On the other forepaw, the performers and audience are coming from all over the world. I suspect as a group they’re going to be more highly vaccinated than the people who live there. And there’s nothing stopping me, or anyone else in attendance, from wearing a mask.

In truth, the exposure risk seems on a par with what I experience dealing with the public every day at work.

So there’s that.

To be honest, I’m no more immune to the lure of “Get out of the house and do something normal” than anyone else. But this isn’t solely an exercise in COVID denial.

The cancelation of the 2020 festival was a big disappointment, even more so than the reasons why canceling everything else that spring and summer disappointed everyone. That was, if you recall, the Year of the Woman, marking the hundredth anniversary of women getting the vote in the US. And the Sedalia festival was going all-in on the theme, emphasizing female performers and composers.

And on a more personal level, 2020 was going to be the year the SJRF’s Ragtime Kid program–funded by donations to the Foundation in Dad’s memory–would debut. Obviously, that didn’t happen.

We used the time to refine our concepts, figuring to go live with the 2021 festival. Which also didn’t happen.

So now we’ve got 2021 and 2022 Ragtime Kids to introduce. Somebody’s got to be there to represent, right?

As if three-plus days of good music and catching up with friends we haven’t seen in three years isn’t enough incentive to attend*.

* And, of course, Sedalia is just about halfway between Kansas City and St. Louis. That’s prime BBQ country; hard to resist for a family that travels on its stomach as much as mine.

All of which is a long-winded lead-up to letting y’all know that there won’t be a Wednesday post next week. I’ll do my best to cue up a Friday post so nobody feels fuzzy-deprived, and I expect everything to be back to normal on June 8.

And, of course, this is also a commercial message, reminding you that the Foundation will still cheerfully accept donations in Dad’s memory and use them to support the Ragtime Kid program. Contact information is here.

An Extended Response to a Recent Comment

There are stories everywhere.

“Why did this happen?”

“How did it go down?”

Answer the reporters’ traditional questions–who, what, when, where, why, and how–and you’re telling a story.

Interesting point, though: you don’t need to answer all of the questions to make it a story. Sometimes each answer is its own story. And each story leads to more questions and more stories.

As a writer, it’s my job to tell stories. And because I write fiction, I’m supposed to make up those stories.

Every story has a starting point. Even the fictional stories. Maybe it was the who: many writers start with the characters and watch them interact. Sometimes it’s the what or the how: where would a locked room mystery be without the what and the how?

Just to be totally clear, darn near everything I write here on the blog is a story. And, guess what? Most of them are at least somewhat fictional. If I start with a news story, and I don’t know the answer to one of those questions, most likely I’m going to make something up. Because you (usually) don’t tell a story by not answering questions.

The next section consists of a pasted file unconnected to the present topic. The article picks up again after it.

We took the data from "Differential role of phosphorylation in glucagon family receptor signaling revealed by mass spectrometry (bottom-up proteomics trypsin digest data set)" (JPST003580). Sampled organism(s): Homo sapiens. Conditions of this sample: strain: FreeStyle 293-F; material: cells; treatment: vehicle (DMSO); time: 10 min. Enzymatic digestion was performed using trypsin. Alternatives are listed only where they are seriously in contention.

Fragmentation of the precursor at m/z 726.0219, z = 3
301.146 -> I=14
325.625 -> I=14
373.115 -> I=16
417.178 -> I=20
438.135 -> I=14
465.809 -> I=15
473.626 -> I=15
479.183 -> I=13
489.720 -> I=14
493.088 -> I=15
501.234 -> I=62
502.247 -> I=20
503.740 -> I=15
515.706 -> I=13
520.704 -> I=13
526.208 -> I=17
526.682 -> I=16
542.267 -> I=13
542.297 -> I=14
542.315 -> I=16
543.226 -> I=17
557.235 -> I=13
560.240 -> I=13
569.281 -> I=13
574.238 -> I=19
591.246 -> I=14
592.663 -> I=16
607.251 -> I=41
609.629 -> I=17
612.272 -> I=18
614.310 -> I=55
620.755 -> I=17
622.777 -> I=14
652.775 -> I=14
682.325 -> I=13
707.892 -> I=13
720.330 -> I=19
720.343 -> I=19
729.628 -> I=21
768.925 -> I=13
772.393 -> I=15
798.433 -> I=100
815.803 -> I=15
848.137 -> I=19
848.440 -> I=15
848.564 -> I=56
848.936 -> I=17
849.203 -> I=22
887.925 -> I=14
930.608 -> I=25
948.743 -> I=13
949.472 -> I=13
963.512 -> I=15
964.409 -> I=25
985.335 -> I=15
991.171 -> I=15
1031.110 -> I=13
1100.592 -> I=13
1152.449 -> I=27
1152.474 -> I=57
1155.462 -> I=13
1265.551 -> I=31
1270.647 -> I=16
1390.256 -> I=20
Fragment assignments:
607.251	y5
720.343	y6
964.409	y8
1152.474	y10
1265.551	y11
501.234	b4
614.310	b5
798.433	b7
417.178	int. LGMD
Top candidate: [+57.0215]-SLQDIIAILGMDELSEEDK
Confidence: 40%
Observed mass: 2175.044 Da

Put it another way: “How can you tell when a writer is making something up?” “He’s writing*.”

* A more accurate answer would be “He’s alive” but that doesn’t call back to the old joke about lawyers as well.

Because I’m the only person telling stories on this site–ignoring the ones that you all tell when you comment (remember what I said about stories leading to more stories?)–they have a number of common elements; if you read for a while, you’ll see similar word choices, subjects, and tonalities cropping up again and again.

My tastes run toward snark and satire, so when I have to make something up for a story, chances are I’m going to come up with something intended to trigger a smirk or a snicker.

What constitutes humor, snark, satire, and parody is heavily influenced by culture. It’s easy to miss those elements if you’re coming from a different cultural matrix.

One important point: making up answers for “why” can be risky. Oddly enough, some people take offense when certain motives are attributed to them. That being the case, I try not to fictionalize human motivations when writing about stories I’ve picked up from the news.

The key word in the previous sentence is, of course “human”. Cats, by and large, are unwilling to go to the hassle of filing lawsuits and–Grumpy Cat notwithstanding–don’t have money to pay lawyers.

Chillin’

My apologies for the late and short post. Blame the virus for detaching us all from the concept of linear time. (Translation: I forgot what day it was and by the time I remembered, it was too late to put something together.)

I’ll shoot to have something more substantial next Friday, but for now, enjoy this infrared shot of Lefty and MM hanging out last night.

07-1

MM is definitely more nocturnal than the rest of the crew, including Lefty. She’ll come out of the cage and explore the room at night, but once the sun comes up, she returns to the comfort of her caves–the condo and the milk crate–to sleep until dinnertime.

It will be interesting to see if her schedule changes once we start allowing her to roam the rest of the house.